Results 1 to 9 of 9
  1. nouamaneer's Avatar
    • Member Info
      • Member Type:
      • English Teacher
      • Native Language:
      • Arabic
      • Home Country:
      • Morocco
      • Current Location:
      • Tenerife

    • Join Date: Jan 2011
    • Posts: 90
    • Post Thanks / Like
    #1

    Present perfect simple or continuous

    Dear all,

    I need to know a teachable difference between these two sentences:

    1- Mike has been repairing the car.
    2- Mike has repaired the car.

    Thanks for your help,

    P.S.: Teachable difference is what I', in need of as I already know the difference myself, but can't pass it down to my students in a smooth way.

  2. 5jj's Avatar
    • Member Info
      • Member Type:
      • Retired English Teacher
      • Native Language:
      • British English
      • Home Country:
      • England
      • Current Location:
      • Czech Republic

    • Join Date: Oct 2010
    • Posts: 28,167
    • Post Thanks / Like
    #2

    Re: Present perfect simple or continuous

    If you already know the difference, then all you need worry about is making that difference clear. For me, #1 tells us about Mike's recent activity; #2 tells us that the car is ready to drive.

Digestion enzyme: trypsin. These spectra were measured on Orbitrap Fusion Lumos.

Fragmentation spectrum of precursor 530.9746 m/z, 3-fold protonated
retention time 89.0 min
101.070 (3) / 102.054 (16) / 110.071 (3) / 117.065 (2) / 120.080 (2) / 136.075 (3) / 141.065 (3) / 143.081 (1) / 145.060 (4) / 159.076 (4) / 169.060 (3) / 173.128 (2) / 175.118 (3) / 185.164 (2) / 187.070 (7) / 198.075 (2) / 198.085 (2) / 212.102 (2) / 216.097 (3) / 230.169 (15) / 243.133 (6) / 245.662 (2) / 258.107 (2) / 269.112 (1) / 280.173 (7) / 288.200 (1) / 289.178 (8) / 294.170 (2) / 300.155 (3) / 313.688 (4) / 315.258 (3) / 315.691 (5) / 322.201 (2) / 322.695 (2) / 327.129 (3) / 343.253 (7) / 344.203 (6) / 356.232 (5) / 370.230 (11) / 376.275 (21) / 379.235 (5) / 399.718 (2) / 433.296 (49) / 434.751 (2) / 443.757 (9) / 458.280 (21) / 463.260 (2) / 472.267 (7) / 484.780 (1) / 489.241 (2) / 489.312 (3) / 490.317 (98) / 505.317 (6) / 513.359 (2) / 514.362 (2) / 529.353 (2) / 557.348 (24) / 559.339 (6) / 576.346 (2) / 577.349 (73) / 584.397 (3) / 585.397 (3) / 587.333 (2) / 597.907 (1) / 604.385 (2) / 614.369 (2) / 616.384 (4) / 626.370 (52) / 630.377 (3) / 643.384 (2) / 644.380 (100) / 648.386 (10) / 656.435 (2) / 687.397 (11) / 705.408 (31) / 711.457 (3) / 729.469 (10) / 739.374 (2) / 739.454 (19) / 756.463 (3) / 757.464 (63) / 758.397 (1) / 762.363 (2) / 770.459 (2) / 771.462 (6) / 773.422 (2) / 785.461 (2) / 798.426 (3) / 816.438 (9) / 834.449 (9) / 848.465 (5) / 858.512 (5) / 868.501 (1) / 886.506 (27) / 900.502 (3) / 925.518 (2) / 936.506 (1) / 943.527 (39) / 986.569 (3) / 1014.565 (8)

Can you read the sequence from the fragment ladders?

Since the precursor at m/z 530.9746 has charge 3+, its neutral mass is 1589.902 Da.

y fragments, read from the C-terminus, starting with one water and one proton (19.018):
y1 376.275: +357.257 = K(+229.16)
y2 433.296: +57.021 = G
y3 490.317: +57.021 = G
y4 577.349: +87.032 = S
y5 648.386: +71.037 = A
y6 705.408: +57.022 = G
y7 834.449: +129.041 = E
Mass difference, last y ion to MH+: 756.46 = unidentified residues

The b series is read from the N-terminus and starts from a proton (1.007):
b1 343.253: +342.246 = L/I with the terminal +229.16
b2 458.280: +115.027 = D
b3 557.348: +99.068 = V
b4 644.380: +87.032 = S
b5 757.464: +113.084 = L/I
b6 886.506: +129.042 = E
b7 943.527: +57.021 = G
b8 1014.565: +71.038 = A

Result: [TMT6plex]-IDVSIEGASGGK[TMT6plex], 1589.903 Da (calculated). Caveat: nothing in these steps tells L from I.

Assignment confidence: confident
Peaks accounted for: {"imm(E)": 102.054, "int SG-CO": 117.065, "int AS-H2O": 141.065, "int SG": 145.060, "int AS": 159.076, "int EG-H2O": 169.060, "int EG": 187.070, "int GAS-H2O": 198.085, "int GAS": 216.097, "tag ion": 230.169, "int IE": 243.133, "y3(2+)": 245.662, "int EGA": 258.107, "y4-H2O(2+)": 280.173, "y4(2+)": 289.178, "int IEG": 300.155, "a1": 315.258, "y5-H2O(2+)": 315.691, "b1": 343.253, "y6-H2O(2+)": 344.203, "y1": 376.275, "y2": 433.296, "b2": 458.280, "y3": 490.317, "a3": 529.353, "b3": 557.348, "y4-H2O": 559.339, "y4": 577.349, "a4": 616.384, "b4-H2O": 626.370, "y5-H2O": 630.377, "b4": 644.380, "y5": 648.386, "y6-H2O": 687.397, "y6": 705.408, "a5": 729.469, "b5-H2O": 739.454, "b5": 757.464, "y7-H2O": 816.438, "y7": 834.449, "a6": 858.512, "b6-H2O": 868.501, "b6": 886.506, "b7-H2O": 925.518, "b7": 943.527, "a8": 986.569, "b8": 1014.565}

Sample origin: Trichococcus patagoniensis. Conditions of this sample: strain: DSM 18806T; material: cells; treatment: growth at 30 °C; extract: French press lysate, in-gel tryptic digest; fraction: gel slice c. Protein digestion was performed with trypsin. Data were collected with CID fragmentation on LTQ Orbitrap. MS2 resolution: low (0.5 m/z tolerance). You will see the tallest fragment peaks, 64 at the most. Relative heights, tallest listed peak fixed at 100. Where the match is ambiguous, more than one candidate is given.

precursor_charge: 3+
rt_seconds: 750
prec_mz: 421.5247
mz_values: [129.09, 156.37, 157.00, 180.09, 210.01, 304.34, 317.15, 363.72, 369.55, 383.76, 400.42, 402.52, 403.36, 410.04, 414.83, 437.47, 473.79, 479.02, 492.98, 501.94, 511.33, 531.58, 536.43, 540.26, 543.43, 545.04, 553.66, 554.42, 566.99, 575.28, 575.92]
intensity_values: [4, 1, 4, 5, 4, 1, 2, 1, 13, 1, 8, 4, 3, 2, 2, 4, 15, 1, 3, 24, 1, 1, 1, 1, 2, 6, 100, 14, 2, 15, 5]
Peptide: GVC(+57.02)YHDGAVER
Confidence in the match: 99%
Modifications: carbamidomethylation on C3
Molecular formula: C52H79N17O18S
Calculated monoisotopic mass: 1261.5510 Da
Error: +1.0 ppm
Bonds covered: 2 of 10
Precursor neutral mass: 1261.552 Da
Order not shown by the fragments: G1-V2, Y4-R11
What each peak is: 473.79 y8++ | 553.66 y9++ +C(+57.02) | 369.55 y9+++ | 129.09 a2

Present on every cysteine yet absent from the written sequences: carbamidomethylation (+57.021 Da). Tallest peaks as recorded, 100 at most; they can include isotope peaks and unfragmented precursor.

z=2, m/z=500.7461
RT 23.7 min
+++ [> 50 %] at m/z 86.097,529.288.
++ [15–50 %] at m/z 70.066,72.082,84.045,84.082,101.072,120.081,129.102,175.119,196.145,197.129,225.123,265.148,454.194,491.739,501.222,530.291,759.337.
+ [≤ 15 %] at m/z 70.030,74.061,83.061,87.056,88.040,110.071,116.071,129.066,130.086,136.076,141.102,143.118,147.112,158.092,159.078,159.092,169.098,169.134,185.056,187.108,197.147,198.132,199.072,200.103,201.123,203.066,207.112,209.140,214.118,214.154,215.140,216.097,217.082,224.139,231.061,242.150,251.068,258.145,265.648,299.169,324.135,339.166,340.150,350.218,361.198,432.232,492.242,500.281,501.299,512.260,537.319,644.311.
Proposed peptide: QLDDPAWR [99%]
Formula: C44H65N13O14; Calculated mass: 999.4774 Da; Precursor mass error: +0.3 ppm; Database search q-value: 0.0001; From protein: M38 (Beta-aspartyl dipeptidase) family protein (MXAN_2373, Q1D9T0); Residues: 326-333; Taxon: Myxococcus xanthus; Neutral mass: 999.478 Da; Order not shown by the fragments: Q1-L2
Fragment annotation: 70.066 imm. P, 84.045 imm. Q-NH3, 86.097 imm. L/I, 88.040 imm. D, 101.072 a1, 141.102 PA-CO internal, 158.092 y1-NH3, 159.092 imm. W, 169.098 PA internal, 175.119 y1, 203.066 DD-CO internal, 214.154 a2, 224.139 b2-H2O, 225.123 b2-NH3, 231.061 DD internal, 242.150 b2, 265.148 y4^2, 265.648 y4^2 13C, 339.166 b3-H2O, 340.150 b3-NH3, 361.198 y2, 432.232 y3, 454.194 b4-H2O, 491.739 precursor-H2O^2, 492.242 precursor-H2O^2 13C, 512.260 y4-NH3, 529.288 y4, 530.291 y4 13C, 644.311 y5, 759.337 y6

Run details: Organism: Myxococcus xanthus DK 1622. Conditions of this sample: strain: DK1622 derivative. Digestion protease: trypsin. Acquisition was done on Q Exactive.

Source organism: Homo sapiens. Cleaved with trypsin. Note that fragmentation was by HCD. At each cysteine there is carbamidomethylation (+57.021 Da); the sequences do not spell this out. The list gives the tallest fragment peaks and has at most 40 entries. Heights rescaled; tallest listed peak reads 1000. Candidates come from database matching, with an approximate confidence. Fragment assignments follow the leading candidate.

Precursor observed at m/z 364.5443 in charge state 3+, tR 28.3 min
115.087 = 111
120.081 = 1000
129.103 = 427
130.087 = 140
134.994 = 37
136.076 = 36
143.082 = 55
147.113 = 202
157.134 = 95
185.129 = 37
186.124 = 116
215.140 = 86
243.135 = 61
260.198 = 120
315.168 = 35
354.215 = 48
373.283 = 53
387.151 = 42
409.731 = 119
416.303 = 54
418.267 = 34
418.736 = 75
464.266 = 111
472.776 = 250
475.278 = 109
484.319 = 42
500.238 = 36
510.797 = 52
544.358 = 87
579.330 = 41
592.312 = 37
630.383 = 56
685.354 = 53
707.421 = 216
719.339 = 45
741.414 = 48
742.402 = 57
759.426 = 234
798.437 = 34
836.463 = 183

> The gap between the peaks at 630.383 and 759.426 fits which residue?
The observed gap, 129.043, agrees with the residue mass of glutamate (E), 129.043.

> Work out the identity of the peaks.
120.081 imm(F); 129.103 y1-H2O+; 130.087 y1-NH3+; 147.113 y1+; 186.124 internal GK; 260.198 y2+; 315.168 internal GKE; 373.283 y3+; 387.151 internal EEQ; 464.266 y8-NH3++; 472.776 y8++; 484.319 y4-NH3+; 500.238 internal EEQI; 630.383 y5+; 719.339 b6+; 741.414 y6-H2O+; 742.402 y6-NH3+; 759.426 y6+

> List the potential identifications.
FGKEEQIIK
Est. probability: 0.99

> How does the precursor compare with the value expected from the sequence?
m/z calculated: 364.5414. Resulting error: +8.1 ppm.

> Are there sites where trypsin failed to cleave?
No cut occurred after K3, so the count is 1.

Last edited by 5jj; 14-Jan-2012 at 11:26. Reason: typo

  3. Bennevis's Avatar
    • Member Info
      • Member Type:
      • English Teacher
      • Native Language:
      • Russian
      • Home Country:
      • Russian Federation
      • Current Location:
      • Russian Federation

    • Join Date: Aug 2011
    • Posts: 960
    • Post Thanks / Like
    #3

    Re: Present perfect simple or continuous

    1- Mike has been repairing the car. (Mike has just finished repairing it or is still working on it)
    2- Mike has repaired the car. (Mike is done fixing the car - the work is finished)

  4. Maria Santorum's Avatar
    • Member Info
      • Member Type:
      • English Teacher
      • Native Language:
      • Spanish
      • Home Country:
      • Spain
      • Current Location:
      • Spain

    • Join Date: Dec 2011
    • Posts: 2
    • Post Thanks / Like
    #4

    Re: Present perfect simple or continuous

    1. Action either isnīt finished or has just finished. Indicates a space of time when the action has been done.
    2. Action is finished.

    • Member Info
      • Member Type:
      • Student or Learner
      • Native Language:
      • Polish
      • Home Country:
      • Poland
      • Current Location:
      • Poland

    • Join Date: Jan 2012
    • Posts: 1
    • Post Thanks / Like
    #5

    Re: Present perfect simple or continuous

    1. we focuse our attention on the activity itself, not on the result
    2. we are interested with the result not with the activity

  5. moonlike's Avatar
    • Member Info
      • Member Type:
      • English Teacher
      • Native Language:
      • Persian
      • Home Country:
      • Iran
      • Current Location:
      • Iran

    • Join Date: Mar 2012
    • Posts: 463
    • Post Thanks / Like
    #6

    Re: Present perfect simple or continuous

    Hi